Several possibilities for what could’ve happened to the colonists were investigated. Although the colonists didn’t have peaceful relations with the Algonquian tribes in the area, it’s been ruled out that they were all killed. There were no bodies or bones at the site to indicate that the colonists were killed. Death by disease was also ruled out for the same reason. When Captain John Smith came to present-day Virginia to establish the Jamestown colony in 1607, Chief Powhatan informed him that the Roanoke colonists had been in his land and claimed they were killed to prevent more colonists from coming to the New World. Although this account may be true for some of the colonists, there are other plausible theories historians have considered.


Theories on the Lost Colony of Roanoke


One of the most popular and well-accepted theories on the lost colony of Roanoke is that some of the colonists traveled to Croatoan and settled there around late 1587. The other colonists traveled to the Chesapeake area along with Lynnhaven and Elizabeth rivers with Native American tribes.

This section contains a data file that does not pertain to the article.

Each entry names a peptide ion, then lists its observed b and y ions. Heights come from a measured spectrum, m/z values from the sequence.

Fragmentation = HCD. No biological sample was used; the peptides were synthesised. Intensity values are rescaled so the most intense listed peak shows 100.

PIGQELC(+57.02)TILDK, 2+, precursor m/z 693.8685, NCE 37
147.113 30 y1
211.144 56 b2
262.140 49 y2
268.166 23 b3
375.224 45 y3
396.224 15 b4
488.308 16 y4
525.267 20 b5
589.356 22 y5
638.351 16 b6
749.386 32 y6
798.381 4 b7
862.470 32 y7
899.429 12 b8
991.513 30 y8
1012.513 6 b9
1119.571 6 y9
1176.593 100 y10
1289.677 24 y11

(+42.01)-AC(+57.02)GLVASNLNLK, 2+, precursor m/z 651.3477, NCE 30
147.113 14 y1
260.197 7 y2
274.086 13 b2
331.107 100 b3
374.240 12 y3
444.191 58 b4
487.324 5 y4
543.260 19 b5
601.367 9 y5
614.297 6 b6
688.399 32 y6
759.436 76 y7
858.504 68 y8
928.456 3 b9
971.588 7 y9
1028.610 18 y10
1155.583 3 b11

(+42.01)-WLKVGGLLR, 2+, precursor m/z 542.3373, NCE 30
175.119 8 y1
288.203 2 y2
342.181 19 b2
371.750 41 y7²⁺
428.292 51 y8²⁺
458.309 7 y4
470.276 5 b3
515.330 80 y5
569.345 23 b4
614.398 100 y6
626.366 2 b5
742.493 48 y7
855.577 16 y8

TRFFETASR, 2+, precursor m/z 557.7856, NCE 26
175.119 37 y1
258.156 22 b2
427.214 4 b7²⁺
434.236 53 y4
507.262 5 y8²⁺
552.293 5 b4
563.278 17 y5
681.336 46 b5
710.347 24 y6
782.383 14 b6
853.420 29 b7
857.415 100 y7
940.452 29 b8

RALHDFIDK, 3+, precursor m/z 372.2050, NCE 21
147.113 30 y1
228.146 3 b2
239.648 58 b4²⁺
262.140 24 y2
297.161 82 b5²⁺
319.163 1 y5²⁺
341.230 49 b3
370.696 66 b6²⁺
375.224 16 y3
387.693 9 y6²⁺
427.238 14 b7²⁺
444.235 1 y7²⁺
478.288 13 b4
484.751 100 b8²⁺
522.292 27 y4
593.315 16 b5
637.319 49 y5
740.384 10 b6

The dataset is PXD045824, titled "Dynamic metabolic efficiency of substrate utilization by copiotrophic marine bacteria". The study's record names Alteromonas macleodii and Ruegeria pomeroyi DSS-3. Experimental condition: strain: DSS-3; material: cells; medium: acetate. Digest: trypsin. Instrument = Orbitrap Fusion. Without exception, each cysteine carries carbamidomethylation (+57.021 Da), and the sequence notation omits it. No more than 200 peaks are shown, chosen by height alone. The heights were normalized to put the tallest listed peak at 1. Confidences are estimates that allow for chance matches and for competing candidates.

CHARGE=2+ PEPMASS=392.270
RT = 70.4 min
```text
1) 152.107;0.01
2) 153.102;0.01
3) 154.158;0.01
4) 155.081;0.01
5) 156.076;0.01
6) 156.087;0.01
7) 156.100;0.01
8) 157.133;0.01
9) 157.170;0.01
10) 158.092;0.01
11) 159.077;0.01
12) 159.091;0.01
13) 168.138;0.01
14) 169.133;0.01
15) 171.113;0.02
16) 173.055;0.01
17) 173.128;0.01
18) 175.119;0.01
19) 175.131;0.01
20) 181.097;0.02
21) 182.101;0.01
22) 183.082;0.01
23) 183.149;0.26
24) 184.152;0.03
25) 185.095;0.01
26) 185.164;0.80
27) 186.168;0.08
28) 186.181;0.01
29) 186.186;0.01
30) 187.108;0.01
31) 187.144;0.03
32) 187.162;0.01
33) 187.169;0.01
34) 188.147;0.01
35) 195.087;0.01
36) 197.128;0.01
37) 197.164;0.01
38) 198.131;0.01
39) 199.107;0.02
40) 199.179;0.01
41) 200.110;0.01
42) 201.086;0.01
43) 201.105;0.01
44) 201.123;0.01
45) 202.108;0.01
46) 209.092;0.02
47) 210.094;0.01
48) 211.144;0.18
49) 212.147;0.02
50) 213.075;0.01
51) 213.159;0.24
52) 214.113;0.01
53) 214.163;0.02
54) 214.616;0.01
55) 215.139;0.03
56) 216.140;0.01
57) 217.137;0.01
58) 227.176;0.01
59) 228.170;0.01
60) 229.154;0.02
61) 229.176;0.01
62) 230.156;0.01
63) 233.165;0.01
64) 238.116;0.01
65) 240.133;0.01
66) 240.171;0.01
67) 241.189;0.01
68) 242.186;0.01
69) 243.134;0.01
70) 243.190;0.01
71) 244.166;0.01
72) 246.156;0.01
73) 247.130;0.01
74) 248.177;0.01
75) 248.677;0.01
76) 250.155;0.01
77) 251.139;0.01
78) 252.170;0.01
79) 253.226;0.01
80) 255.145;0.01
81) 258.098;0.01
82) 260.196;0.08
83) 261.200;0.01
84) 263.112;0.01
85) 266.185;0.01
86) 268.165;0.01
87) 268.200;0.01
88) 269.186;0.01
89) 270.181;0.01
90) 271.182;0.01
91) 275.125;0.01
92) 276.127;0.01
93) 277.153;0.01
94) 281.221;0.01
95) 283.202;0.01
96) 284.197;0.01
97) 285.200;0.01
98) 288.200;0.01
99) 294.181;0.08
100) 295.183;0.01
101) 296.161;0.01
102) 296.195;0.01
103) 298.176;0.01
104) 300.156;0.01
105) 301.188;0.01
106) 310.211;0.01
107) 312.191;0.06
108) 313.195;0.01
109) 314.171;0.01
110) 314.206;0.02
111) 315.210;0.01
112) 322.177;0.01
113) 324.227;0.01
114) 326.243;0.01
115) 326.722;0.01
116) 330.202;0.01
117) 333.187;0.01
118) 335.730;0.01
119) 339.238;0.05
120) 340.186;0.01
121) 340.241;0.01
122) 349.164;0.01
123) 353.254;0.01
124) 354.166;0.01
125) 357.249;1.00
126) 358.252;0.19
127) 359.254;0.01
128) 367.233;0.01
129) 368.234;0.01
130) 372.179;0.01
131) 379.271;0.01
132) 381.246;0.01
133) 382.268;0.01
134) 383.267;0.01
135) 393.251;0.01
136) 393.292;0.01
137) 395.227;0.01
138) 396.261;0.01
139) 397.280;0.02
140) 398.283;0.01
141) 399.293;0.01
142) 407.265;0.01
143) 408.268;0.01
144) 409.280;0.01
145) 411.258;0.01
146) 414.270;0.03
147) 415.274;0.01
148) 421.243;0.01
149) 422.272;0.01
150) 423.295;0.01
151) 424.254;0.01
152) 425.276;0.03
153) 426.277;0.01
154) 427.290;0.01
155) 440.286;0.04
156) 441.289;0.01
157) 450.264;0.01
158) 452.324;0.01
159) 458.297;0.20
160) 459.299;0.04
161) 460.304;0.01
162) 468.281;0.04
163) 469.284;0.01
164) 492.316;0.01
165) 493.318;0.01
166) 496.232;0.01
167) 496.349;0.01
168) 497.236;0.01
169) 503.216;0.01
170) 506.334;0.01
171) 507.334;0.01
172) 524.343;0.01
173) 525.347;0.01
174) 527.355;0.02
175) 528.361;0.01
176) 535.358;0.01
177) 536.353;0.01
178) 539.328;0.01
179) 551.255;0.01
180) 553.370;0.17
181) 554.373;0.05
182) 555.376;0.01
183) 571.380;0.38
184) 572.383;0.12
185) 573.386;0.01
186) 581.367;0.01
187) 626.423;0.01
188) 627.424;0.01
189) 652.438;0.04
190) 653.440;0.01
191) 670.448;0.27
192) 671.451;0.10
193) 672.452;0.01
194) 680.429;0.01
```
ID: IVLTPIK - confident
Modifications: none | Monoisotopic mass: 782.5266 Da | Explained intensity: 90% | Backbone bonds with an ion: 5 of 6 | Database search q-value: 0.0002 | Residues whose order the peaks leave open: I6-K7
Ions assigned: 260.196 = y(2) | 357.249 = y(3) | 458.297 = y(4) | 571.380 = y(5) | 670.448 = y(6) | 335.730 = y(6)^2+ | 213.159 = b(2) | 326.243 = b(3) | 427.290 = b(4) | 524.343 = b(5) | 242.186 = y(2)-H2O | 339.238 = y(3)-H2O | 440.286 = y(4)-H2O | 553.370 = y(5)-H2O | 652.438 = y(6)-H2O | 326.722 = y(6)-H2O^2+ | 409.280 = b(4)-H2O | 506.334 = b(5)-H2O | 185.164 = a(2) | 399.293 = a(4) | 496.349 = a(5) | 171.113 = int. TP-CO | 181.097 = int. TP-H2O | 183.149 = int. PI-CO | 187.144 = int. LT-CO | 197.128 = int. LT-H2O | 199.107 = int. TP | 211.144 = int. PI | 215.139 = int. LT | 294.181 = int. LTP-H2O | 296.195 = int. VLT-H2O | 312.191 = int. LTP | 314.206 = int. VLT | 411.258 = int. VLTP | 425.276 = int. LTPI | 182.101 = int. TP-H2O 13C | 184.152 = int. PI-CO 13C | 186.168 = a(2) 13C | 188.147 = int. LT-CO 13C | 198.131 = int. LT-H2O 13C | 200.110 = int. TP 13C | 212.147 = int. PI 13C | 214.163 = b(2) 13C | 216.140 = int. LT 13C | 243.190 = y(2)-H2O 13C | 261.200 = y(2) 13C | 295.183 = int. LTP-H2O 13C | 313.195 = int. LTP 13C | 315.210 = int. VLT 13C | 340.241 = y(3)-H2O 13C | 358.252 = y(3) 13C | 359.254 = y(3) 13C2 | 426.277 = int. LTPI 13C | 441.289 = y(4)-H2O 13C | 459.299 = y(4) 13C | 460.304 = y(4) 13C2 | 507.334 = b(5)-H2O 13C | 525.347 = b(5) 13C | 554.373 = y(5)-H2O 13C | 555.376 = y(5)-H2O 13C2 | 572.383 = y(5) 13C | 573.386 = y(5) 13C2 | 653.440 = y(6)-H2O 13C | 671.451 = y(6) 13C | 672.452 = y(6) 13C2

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Engraving of John Smith’s adventures and encounters with Native Americans in Virginia by John White, 1624, via The Trustees of the British Museum


Before John White’s departure from Roanoke in 1587 to get more supplies, the colonists told him that they would go 50 miles into the main. This could be interpreted in different ways. Master historian James Horn offers his opinion on what this statement could mean and also finds disconnects in the widely accepted theory of the colonists’ disappearance. Horn suggests that the colonists meant they were going to travel 50 miles into the mainland of the continent.